CBS Sunday Morning on 6 Nov 2016: Martha Teichner does cover story on "The Big Picture"
A quick factoid appeared: Abraham Lincoln the tallest president at 6'4" and Madison shortest at 5'4"
In the cover story, Teichner spoke to historian Douglas Brinkley ("which is the worst of the two evils"), Joseph Cummins, and Robert Lechter of George Mason University.
Erin Moriarty spoke to artist Steve Penley.
Small clips. Tim Russert introduced notation red states/blue states. Donkey symbol from 1824. Republican symbol from 1871.
In the context of a review of a national park in American Samoa, the fact that residents of Samoa are "nationals," but not citizens, arose. The LA Times had noted in June 2016 of a denial of cert in the Tuana case:
During the 20th century, Congress extended citizenship rights to the people of the other territories, except for the people of American Samoa.
The timing of appeal may have played a role in its dismissal. Since the death of Justice Antonin Scalia in February, the eight justices have granted review of only a handful of new cases, and most of those arose because the lower courts had split on an issue of law.
On Monday, the court said it had denied review in more than 100 pending appeals, including Tuana vs. United States, the Samoans’ case. No new cases won a review.
From an SSRN article by N. Doehler:
This article re-examines the status of non-citizen nationals of the United States. In the Insular Cases of the early 1900s the U.S. Supreme Court determined that the Constitution did not provide birthright citizenship for persons born in "unincorporated territories," which were territories they considered to be under the jurisdiction of but not part of the United States. Instead, persons born in those territories were deemed "non-citizen nationals" of the U.S. Since then Congress has legislated birthright citizenship for Guam, the Northern Mariana Islands, Puerto Rico and the U.S. Virgin Islands, but not for American Samoa. While arguments have been made that the territories have in fact been incorporated into the United States and therefore the Fourteenth Amendment's citizenship clause, which guarantees citizenship for all persons born in and subject to the jurisdiction of the U.S., applies, I argue from a different perspective. Birthright citizenship does not derive from the Fourteenth Amendment but from the original Constitution. While citizenship is not defined in the Constitution, courts have determined that as a sovereign state, the U.S. had citizens and the rules for citizenship were to be found in English common law regarding subjects. English common law recognizes all persons born under the sovereignty of the state to be English subjects, regardless of whether or not they were born in the realm. As a result, anyone born in any territory under U.S. jurisdiction should be considered a citizen.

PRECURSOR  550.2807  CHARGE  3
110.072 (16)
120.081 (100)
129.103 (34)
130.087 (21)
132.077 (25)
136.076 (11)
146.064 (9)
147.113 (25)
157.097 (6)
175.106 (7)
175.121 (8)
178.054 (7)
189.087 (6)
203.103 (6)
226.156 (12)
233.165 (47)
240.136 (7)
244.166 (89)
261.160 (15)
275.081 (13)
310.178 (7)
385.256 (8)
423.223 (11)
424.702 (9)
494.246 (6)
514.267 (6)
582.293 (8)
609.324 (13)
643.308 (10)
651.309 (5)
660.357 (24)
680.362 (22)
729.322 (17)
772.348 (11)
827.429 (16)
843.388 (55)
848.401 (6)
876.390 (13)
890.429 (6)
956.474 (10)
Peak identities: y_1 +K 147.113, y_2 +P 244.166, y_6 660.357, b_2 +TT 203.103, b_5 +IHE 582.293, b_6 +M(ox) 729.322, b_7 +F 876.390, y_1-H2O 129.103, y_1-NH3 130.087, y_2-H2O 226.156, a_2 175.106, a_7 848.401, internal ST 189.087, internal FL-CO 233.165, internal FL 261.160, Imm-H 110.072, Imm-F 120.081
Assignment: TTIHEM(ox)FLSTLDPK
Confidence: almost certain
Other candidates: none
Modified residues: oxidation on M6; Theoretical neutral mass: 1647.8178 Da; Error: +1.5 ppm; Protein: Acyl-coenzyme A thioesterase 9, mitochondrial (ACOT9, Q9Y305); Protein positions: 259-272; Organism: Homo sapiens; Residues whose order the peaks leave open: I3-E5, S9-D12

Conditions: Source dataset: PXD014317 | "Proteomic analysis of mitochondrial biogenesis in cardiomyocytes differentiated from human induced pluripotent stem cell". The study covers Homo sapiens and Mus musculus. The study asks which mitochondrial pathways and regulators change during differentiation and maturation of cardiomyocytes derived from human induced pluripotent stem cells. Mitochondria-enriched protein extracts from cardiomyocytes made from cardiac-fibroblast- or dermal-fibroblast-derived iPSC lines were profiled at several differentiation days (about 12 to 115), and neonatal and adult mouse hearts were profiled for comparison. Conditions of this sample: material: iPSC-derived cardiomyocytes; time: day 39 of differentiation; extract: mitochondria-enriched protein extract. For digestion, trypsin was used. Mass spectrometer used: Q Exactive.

Doehler, Nicholas, The U.S. Constitution and Birthright Citizenship in the Unincorporated Territories (October 4, 2016). Available at SSRN: https://ssrn.com/abstract=2847593
Other items on Sunday Morning on Nov. 6:
Andy Borowitz. Joy Woodhaven and her two sons.
Moment of nature: Mt. Rushmore